Overall mall traffic might be down, but it was clear to Cramer that the consumer has become very bargain conscious. This explains the rally in stocks like Dollar Tree, Dollar General, Ross Stores and TJX.
Or perhaps the consumer is just spending differently? Cramer was shocked by the strength Universal Theme Parks, owned by Comcast, which were extraordinarily strong.
"The inconsistency is maddening, and that is why you can have such incredible inconsistency in the stock market itself," Cramer said.
He found the same dichotomy in the supermarkets. Whole Foods reported a disappointing quarter, with same-store sales dropping 2.6 percent. Usually that would indicate that the consumer isn't spending.
But on its conference call Whole Foods co-CEO John Mackey discussed the company slowing the expansion of new stores to avoid cannibalization. It also has seen increased competition from Wegmans and Kroger, which indicated to Cramer that perhaps people are just shopping somewhere else.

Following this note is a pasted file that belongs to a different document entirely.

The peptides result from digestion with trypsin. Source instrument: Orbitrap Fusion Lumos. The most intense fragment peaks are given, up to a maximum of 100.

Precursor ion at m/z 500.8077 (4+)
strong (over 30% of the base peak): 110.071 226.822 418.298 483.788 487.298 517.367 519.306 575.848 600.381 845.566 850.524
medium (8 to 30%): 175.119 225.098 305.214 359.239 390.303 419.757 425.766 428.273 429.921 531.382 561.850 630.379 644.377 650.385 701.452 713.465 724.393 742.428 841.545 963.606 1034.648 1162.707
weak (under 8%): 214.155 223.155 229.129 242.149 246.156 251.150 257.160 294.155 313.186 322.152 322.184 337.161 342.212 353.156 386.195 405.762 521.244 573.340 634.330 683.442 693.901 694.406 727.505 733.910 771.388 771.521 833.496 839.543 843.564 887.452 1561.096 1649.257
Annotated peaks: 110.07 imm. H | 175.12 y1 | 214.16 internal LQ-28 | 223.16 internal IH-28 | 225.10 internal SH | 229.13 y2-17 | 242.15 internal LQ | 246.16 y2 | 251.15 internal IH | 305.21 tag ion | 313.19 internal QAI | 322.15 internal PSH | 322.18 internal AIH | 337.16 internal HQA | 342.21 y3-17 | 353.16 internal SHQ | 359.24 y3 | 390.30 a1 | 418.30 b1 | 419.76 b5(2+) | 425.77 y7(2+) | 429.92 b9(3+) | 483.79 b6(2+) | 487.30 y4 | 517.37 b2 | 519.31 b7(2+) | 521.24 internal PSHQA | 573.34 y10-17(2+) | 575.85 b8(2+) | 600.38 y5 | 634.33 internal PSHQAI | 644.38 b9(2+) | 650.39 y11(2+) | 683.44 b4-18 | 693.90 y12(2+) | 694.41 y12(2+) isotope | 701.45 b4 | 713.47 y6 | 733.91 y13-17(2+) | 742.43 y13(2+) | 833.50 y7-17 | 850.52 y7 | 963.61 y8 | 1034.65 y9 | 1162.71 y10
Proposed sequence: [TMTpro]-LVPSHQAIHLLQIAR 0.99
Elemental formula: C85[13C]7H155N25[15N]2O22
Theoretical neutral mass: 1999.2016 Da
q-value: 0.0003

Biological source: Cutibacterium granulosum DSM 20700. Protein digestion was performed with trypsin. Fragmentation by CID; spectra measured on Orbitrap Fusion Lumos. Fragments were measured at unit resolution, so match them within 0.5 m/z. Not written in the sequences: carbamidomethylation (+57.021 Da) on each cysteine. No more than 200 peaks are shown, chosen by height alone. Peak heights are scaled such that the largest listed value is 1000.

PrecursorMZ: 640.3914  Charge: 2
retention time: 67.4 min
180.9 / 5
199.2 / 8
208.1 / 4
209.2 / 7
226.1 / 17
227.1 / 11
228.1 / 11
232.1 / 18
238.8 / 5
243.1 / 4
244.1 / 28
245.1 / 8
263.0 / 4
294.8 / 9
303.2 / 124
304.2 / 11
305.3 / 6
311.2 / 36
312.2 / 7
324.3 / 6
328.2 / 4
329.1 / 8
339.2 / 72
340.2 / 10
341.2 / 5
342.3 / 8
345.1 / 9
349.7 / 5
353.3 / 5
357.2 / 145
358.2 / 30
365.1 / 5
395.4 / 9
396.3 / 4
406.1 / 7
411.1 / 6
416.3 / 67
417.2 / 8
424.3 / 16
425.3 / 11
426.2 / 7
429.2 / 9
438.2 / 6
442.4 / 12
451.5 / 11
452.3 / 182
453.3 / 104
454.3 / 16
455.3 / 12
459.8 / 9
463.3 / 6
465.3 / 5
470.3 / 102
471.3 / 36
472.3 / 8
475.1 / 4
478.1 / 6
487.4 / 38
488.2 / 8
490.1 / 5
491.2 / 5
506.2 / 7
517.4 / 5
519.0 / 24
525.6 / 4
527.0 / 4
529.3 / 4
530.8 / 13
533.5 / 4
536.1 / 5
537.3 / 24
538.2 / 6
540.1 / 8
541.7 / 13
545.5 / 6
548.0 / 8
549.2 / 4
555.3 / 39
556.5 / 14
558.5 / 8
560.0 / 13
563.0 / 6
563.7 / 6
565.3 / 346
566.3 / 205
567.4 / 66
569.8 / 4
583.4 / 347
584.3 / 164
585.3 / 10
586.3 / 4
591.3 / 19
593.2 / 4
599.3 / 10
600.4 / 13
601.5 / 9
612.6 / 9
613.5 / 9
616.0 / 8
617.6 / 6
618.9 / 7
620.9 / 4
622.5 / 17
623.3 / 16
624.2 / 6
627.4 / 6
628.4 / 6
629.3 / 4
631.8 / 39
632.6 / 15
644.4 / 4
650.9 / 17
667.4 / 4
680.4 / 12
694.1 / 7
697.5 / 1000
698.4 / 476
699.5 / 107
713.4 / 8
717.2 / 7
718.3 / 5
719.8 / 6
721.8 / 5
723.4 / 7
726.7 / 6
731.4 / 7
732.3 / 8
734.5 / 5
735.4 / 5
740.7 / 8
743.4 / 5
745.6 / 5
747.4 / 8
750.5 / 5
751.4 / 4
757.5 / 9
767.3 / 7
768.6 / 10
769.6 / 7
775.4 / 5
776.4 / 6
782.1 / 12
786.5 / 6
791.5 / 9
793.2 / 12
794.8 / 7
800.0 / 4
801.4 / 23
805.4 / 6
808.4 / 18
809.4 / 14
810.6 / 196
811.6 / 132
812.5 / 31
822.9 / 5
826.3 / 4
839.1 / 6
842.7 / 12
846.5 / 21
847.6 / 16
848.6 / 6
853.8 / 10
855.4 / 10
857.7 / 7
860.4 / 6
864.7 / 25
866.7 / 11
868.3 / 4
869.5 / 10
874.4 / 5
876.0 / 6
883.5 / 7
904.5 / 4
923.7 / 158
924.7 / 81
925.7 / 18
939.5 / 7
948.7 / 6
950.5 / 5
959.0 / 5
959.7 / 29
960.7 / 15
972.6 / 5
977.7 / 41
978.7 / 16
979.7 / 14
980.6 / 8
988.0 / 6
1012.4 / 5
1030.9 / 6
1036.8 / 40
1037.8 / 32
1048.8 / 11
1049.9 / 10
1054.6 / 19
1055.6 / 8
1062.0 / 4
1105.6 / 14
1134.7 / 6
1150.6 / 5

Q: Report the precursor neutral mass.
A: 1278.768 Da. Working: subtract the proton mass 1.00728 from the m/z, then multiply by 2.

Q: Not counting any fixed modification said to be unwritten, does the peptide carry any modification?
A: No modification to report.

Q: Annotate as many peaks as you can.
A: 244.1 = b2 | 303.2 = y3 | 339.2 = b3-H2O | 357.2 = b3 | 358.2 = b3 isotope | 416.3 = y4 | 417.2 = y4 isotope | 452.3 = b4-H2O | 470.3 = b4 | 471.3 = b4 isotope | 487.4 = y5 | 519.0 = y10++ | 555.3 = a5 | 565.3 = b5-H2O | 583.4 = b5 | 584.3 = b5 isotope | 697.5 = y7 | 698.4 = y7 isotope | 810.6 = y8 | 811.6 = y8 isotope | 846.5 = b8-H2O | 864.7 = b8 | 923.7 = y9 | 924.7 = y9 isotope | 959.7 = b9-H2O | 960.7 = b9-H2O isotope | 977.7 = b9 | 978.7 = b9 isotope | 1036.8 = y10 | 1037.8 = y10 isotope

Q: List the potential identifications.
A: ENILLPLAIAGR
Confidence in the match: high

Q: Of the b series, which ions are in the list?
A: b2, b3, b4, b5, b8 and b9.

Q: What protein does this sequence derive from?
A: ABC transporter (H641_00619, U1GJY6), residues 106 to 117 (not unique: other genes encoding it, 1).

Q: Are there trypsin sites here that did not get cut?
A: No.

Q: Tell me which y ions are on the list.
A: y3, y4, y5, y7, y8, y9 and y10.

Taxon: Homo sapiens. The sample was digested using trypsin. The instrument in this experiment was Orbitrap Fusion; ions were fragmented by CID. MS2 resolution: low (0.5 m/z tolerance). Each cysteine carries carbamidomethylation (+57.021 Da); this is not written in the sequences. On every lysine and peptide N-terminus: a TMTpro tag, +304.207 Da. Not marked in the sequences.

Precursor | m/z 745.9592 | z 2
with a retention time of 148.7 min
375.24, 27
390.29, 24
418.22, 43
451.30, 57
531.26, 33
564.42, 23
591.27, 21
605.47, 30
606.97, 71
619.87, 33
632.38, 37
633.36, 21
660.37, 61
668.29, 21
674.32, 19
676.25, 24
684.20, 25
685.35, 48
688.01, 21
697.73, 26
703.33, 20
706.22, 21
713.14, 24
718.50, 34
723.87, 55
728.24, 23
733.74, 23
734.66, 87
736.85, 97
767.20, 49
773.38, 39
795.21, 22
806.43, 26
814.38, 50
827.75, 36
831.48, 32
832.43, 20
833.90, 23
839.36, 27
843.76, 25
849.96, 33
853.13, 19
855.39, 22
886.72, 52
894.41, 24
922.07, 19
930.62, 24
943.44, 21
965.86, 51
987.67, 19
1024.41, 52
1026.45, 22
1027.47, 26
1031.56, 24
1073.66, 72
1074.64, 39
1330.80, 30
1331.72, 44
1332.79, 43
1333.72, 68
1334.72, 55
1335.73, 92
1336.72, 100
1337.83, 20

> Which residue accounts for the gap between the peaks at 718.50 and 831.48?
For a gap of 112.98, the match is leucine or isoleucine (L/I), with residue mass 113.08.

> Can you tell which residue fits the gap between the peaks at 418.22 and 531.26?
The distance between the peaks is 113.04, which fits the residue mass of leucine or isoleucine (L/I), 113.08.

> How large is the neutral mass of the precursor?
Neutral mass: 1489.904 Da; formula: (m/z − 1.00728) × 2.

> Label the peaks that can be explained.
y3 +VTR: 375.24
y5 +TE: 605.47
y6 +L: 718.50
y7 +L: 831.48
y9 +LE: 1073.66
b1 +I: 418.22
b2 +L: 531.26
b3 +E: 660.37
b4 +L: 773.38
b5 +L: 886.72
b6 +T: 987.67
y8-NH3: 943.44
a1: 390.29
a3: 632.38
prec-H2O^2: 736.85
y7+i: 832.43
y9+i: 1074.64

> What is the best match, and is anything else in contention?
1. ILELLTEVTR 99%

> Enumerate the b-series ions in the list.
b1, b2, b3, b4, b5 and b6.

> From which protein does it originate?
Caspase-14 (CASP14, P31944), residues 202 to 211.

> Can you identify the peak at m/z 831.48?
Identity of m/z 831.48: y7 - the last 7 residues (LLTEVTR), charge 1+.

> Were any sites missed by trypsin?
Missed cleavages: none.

Ultimately it is too hard for Cramer to get the pulse of the consumer, and it seems the averages are also having difficulty.
"Without a strong consumer, this market simply won't be able to sustain these heights, but if the consumer is still spending, just at different places, than the averages could still go higher," Cramer said.
He anticipates that stocks will continue to bounce back and forth until investors figure out if the consumer is strong or weak. Until then, there is no place in between.
Disclosure: Comcast is the owner of NBCUniversal, the parent company of CNBC and CNBC.com.